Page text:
Advice · Competition · Former Feature Friday · Talent

Former Feature Friday: Diana Reed, pt 1

Welcome to the first installment of Former Feature Friday! I am over-the-moon excited to bring you insights, words of wisdom, and thoughts from former contestants and titleholders! No one knows the job better than those who have walked the walk and talked the talk – I hope you enjoy it, are inspired by them, and learn as much as I have!

Our first ever Former Feature Friday comes from one of the best state titleholders, performers, and friends you could ever ask for. And her advice was SO fantastic, I couldn’t fit it into one interview – so you will get two! How’s that bang for your buck, huh?!


She’s real, she’s candid, and she’s honest – a big dose of what every contestant needs right about now. And since we are smack dab in the middle of state competition season – and it’s kind of what we do around here – you’ll get all of her advice on preparation and competition in this first post. I was honored to be part of her pageant journey, from start to finish – and was even more honored to be part of her wedding this spring. Today I introduce you to the one and only Diana Reed, Miss Iowa 2007.

You had a great deal of success at Miss America, but let’s start at Miss Iowa. The year you won, you didn’t win a preliminary talent award (you would later at Miss America). What words of wisdom do you have for young women about mentally preparing for state preliminaries?

Miss Iowa 2007 was the only pageant that I competed in (local, state, national) that I didn’t win the talent award. Talent was always my strong suit, and I had won talent the other two years I competed in Miss Iowa. I think many were shocked, and you can imagine how hard that was for me when I didn’t win talent on my final year of competing. This was a defining moment for me during my pageant journey.

Do you let that result make you insecure and throw everything you worked for away, or do you take a deep breath, rise up, and do what you know you are prepared to do?

MYM: I remember that phone call like it was yesterday! You are such a strong person, and I don’t think I had ever heard you more defeated. And having gone through the same thing myself the year before, my heart just broke for you. But UNLIKE me, you rose to the occasion, and I think it even made you push that much harder to really be focused and tuned in that final night.ar11814739607668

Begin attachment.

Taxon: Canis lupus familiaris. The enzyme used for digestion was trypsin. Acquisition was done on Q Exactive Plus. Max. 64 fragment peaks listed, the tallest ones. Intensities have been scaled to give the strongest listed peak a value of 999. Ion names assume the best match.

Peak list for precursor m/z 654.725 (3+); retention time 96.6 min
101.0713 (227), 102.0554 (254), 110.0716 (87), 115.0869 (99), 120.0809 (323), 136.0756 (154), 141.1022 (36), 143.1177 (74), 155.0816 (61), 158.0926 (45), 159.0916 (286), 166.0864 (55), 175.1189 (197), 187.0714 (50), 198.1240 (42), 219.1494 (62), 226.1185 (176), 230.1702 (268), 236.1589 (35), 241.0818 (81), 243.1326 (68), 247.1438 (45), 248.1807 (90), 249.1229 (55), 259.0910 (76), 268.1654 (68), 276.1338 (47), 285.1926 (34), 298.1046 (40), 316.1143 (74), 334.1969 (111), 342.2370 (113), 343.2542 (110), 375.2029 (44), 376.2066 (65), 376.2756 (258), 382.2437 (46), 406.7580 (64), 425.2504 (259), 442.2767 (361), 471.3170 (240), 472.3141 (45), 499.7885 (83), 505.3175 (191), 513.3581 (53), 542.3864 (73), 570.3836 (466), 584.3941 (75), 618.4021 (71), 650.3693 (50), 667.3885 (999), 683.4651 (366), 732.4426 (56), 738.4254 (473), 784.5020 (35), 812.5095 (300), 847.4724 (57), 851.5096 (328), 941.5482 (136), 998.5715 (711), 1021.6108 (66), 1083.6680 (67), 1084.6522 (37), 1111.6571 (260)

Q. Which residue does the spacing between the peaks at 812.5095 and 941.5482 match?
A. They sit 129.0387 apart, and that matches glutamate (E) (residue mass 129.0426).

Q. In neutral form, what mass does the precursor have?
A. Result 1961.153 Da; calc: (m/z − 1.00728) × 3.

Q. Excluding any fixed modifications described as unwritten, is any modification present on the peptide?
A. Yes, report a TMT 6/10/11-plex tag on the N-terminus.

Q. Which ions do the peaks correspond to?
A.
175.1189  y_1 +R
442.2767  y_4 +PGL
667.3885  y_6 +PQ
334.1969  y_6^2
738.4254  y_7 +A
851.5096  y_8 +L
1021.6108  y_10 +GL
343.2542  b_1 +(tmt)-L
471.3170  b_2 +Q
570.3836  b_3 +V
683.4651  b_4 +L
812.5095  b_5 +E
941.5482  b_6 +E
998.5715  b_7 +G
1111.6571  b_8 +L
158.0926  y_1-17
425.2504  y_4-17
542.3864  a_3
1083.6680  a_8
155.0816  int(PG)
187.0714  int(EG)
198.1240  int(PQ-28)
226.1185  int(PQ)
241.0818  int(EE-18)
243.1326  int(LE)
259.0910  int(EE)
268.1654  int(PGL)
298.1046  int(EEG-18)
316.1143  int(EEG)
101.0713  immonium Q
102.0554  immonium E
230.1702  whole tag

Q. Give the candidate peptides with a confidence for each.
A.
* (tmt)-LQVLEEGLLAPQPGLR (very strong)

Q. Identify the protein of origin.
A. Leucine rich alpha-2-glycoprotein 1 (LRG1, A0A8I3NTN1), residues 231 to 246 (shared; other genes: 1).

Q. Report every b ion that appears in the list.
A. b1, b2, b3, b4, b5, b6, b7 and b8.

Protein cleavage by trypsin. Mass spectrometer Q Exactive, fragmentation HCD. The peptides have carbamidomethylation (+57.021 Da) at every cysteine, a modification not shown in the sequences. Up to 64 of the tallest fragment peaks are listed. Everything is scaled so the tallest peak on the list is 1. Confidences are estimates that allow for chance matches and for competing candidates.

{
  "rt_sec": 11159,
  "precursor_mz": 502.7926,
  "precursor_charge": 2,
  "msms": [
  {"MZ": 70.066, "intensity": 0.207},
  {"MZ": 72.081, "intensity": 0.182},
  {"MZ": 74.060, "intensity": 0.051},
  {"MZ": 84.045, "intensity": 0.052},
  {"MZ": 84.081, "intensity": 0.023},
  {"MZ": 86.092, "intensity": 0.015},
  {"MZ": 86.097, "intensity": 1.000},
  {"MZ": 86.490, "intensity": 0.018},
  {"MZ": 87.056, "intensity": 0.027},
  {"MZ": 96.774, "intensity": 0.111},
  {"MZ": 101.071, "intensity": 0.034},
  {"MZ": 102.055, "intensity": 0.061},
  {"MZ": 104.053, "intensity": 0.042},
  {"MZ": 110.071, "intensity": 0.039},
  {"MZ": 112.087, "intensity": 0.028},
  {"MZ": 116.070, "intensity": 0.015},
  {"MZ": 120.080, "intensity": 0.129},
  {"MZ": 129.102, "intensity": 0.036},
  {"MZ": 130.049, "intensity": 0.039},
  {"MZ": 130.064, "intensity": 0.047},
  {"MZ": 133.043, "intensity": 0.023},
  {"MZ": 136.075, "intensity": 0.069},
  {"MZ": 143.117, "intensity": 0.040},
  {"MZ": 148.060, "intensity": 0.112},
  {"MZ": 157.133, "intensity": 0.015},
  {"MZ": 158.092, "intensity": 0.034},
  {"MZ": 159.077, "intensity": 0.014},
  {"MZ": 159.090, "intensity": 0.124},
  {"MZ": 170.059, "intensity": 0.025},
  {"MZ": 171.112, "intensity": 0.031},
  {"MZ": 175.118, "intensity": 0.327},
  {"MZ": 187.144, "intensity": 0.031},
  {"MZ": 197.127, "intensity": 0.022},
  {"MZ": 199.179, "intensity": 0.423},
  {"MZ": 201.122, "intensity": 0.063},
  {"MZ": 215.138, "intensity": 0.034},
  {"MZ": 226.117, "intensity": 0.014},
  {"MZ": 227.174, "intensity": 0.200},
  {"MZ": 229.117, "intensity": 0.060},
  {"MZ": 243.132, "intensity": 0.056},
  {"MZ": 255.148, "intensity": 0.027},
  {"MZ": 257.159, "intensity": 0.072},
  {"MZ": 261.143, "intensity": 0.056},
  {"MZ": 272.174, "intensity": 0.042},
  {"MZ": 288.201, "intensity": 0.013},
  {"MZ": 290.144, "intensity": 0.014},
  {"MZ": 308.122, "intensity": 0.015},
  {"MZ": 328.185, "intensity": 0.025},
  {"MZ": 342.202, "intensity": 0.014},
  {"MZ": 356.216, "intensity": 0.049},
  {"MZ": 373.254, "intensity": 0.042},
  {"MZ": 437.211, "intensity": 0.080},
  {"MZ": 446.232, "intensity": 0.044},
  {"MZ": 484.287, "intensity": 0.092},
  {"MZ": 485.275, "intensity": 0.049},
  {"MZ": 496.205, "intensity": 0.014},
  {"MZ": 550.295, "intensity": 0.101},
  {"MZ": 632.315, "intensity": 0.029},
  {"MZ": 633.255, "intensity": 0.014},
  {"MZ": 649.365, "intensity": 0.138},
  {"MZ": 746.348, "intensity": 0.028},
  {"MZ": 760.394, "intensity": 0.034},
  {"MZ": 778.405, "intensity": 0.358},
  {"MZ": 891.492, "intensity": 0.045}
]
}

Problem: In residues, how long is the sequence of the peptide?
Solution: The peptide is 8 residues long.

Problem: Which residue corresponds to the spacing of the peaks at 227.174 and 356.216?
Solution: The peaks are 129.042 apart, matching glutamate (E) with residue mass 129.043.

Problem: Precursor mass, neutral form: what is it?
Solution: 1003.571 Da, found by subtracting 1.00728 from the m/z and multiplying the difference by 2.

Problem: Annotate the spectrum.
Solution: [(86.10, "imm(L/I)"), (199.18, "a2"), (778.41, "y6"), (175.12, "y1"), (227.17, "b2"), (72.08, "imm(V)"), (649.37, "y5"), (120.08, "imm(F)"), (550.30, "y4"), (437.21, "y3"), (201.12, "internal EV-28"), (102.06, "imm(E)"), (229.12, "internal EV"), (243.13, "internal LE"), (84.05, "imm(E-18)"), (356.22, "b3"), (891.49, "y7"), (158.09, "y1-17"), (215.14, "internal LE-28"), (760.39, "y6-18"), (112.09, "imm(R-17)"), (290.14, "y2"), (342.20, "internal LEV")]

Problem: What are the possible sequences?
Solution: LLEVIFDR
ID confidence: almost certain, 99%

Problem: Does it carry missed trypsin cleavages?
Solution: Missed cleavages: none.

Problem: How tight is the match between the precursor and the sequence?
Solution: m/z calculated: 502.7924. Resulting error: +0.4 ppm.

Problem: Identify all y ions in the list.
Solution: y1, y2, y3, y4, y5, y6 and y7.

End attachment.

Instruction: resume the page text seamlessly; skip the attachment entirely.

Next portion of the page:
I feel like I was most in my element the Finals night of Miss Iowa 2007 because I knew I was prepared to take on the role – and if it was meant to be, it would happen.

My advice to other young women would be to prepare like crazy and then just enjoy the moment on stage.  You’ve done this a million times and your body and mind know what to do.  Don’t get in your OWN way!   Have some fun in the process, and everything else will fall into place.

So it was on to Miss America! In what ways did you prepare for competing at Miss America?

I prepared in every way possible!  I worked with a personal trainer to stay on track for my physical fitness, practiced my talent every day, worked hard to find the right wardrobe and style for stage and other appearances, spent a lot of time staying up on current events and doing mock interviews, did round-table discussions to open my mind and perspective on controversial topics, and I did all of this while traveling daily for appearances and special events around the state.  It was not an easy task, but I tried to focus my time and energy to make my weaknesses stronger and my strengths perfected.

What area of competition was your biggest struggle, and how did you prepare for it.

79377497Swimsuit would have been my biggest struggle, which seems counter-intuitive because I was a very dynamic and healthy athlete during my time in pageants. As the Golden Girl at Iowa and a dance minor, I spent hours each day training and taking classes that kept me physically active. I was by no means overweight or out-of-shape, but I was very muscular in build. Growing up I never saw a problem with my weight, shape or build. I could do 20 pull ups in high school and was known for the impressive height of my grand jeté leaps, so it was odd to me that all of a sudden I was told I needed to lose weight.   

MYM: You were (and still are) one of the most fit, energetic, and athletic women I know!

I guess some people view a healthy body in different ways. I personally don’t think the stick thin model on the cover of Vogue who suffers from an eating disorder is healthy, but then again beauty is in the eye of the beholder. I did work hard with a trainer to lose more weight in preparation for Miss America, but it was very difficult because I had to lose muscle, not fat, and I was adamant to do it in a healthy way.  

MYM: It is definitely hard for young women to find that balance between confidence in their own skin and the negative opinions of others when they don’t fit into that person’s “ideal” of a pageant body. To feel like you had to be “less fit” in order to “fit in” is, as you said, counter-intuitive to the supposed purpose of the lifestyle and FITNESS competition.